As before, I immediately installed OpenWrt on it. The installation procedure involves adding some extra storage which gives some additional space during the install process. So you need to plug in a correctly formatted USB thumbdrive. The instructions advise you to check whatever USB storage you have added is working before proceeding. But when I did it this time I forgot to check, so there was a slightly tense moment! Anyway it must have been fine, because the install went without a hitch. Phew.

Then I upgraded to the latest released version of OpenWrt (which was Chaos Calmer 15.05.1) and reset it to the default configuration. I like to work from a clean starting point. So this gives me a good hackable little linux toy to play with. I expect that most of my effort will be continue to be programmed in Nim and cross-compiled.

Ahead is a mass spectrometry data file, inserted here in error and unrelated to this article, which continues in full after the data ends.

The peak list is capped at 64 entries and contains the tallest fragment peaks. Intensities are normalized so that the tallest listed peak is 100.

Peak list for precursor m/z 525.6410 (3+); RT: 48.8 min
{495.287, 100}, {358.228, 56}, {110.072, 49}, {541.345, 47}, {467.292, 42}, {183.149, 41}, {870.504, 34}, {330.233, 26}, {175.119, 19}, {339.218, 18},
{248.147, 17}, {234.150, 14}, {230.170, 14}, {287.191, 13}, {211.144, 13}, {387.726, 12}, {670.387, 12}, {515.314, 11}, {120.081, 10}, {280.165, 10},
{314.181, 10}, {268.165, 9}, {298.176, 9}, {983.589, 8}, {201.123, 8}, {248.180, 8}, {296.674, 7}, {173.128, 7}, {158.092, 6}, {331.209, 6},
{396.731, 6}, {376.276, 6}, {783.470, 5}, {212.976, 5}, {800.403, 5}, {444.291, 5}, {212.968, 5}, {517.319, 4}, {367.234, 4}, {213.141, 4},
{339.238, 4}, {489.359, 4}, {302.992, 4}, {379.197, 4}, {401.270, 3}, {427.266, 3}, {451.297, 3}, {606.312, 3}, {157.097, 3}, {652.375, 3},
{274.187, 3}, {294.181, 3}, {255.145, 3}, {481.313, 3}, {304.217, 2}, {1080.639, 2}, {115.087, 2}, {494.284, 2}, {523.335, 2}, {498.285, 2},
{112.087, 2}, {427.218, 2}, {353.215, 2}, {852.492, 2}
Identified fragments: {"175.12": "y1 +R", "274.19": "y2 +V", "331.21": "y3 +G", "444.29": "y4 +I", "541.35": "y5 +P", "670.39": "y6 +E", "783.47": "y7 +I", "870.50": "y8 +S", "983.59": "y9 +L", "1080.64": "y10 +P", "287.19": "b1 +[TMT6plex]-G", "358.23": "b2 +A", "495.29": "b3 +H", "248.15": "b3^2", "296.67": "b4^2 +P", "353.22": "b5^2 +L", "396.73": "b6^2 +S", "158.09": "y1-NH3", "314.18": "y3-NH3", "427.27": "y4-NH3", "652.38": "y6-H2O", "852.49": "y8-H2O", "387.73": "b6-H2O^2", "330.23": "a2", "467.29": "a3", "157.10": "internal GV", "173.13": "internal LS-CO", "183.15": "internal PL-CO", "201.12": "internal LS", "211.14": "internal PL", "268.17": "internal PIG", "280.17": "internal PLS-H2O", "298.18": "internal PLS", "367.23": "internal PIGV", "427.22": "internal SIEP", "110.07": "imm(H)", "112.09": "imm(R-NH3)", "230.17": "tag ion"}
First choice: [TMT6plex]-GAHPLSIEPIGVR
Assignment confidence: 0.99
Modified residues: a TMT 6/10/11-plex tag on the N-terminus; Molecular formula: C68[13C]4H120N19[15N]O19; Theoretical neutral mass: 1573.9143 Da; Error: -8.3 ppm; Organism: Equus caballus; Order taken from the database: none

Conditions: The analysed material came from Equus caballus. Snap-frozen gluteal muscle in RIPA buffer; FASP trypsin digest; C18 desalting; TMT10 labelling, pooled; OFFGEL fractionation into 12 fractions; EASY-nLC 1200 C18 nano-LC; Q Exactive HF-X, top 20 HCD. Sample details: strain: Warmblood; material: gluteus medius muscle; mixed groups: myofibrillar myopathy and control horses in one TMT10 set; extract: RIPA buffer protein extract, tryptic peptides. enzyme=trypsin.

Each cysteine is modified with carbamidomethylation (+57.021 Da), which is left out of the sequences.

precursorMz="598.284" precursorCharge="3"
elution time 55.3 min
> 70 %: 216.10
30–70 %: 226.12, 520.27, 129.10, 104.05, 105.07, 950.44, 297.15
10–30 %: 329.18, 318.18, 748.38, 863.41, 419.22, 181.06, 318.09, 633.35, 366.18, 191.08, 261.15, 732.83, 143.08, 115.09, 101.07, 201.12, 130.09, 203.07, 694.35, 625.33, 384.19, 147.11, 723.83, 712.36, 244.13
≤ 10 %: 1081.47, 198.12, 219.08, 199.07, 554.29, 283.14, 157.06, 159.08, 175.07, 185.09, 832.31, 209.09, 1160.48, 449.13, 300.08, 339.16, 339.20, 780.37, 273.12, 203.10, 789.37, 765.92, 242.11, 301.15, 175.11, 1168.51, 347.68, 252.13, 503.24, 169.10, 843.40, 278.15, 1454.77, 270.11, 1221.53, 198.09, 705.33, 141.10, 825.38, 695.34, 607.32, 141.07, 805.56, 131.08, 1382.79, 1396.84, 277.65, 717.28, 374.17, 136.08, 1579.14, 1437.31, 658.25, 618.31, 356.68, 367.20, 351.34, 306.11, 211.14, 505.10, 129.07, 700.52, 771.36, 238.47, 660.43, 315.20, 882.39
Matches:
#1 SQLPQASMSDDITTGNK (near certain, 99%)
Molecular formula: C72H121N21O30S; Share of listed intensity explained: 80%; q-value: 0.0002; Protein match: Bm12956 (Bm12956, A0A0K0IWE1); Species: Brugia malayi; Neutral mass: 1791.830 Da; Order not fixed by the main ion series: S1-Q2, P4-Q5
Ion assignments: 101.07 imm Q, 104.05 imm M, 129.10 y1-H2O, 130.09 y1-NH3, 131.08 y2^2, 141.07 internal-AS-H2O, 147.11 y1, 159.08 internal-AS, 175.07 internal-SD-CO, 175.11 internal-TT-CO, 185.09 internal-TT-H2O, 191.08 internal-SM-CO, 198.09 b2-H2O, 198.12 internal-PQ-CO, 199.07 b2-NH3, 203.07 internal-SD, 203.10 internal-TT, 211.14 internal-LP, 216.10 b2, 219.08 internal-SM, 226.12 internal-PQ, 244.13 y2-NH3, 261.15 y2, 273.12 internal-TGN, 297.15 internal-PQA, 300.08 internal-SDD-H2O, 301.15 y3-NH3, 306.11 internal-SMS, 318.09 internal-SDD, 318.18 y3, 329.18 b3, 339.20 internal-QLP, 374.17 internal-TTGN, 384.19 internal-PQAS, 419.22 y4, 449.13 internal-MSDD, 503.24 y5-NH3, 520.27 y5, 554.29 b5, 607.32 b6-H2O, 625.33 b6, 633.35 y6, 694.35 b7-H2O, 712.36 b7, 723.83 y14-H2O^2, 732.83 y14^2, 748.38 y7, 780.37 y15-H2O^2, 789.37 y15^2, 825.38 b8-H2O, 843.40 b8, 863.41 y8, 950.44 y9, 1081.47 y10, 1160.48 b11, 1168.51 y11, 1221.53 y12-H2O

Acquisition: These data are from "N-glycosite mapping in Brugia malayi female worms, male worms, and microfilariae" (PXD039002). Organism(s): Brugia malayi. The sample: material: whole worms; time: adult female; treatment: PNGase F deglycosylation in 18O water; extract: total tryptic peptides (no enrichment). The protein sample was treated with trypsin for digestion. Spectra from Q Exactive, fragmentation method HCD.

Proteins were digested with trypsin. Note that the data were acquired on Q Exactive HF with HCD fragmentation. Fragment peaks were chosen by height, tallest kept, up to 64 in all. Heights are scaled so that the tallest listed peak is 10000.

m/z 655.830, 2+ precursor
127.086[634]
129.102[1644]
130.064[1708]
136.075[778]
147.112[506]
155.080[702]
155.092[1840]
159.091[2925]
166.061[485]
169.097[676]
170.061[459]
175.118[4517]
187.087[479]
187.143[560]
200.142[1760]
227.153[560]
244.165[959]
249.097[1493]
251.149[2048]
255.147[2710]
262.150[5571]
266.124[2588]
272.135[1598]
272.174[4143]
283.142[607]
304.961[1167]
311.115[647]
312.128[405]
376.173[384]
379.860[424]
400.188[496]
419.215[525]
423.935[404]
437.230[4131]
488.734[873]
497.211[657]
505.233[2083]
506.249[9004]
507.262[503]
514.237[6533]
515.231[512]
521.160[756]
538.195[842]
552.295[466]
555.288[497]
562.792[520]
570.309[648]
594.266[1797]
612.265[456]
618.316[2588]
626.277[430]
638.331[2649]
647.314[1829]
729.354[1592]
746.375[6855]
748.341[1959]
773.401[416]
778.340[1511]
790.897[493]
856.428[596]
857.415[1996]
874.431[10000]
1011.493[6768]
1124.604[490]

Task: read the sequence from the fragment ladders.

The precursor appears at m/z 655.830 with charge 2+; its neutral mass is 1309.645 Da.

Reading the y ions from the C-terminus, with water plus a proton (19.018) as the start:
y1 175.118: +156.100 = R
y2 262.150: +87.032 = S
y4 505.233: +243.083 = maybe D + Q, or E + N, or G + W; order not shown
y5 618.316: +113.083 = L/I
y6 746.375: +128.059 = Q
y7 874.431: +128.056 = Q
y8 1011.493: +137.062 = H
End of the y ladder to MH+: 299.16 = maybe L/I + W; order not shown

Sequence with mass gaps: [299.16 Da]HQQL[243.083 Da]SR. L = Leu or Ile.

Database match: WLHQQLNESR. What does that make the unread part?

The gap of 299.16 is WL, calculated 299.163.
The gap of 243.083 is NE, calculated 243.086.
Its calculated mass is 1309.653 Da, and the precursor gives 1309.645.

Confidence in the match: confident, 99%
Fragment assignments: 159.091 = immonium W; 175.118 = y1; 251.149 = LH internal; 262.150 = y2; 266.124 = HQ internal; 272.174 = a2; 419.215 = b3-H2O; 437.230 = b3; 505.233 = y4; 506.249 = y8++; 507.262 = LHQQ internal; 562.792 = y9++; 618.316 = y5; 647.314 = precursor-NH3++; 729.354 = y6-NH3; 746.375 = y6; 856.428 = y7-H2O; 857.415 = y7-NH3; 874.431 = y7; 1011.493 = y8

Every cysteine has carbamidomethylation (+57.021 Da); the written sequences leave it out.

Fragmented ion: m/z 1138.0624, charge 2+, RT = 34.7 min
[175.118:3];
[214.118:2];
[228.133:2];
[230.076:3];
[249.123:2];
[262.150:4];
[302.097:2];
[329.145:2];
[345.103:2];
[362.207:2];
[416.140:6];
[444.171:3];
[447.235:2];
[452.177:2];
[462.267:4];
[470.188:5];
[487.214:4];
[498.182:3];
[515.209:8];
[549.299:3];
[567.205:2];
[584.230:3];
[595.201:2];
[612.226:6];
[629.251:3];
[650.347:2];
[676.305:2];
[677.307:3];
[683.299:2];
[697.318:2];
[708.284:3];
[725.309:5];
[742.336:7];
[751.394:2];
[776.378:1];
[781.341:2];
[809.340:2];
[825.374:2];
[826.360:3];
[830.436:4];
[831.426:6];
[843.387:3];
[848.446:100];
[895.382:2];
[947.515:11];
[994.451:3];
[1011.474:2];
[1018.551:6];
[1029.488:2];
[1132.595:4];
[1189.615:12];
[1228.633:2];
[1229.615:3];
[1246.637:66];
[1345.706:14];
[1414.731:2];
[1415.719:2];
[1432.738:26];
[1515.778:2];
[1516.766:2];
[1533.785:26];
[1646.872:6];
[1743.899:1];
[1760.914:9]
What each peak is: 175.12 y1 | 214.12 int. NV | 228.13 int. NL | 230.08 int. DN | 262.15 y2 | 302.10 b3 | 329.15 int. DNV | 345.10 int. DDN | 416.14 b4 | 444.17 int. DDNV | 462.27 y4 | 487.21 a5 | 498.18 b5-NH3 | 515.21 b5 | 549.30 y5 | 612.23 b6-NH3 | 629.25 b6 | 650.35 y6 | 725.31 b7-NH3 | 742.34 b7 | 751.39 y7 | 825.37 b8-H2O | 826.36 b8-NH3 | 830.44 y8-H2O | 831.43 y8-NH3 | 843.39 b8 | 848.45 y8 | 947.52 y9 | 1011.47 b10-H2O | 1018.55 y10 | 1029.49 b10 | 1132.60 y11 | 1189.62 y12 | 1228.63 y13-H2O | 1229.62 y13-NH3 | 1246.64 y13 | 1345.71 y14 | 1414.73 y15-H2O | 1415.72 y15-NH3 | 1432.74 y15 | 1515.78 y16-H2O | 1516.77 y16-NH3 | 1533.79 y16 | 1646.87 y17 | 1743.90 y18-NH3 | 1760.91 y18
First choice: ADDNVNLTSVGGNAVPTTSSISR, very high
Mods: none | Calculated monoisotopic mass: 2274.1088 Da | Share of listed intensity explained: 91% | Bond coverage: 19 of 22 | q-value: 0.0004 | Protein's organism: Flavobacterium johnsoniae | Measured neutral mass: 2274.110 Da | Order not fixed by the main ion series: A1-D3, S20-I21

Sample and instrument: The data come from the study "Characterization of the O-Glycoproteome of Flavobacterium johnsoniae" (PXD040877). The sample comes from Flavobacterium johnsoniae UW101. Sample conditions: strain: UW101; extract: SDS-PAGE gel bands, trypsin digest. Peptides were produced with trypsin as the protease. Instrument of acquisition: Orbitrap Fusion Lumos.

So here are my notes on configuring the basics when setting up a HooToo HT-TM02 with OpenWrt. This should make it easy to repeat if I need to do a factory reset. It assumes that there is a home router with an address of, so works around that. Obviously, it assumes that OpenWrt has already been installed on the HooToo. The aim is to have the HooToo connecting to an existing wifi network, so you can get to it wirelessly, and it can download packages and updates. But also, a network cable still works if required. Here goes:

  1. Start with OpenWrt defaults. Connect with a network cable and get an IP address from DHCP
  2. Don't connect to any other networks, because it will clash with the router
  3. Now point a browser to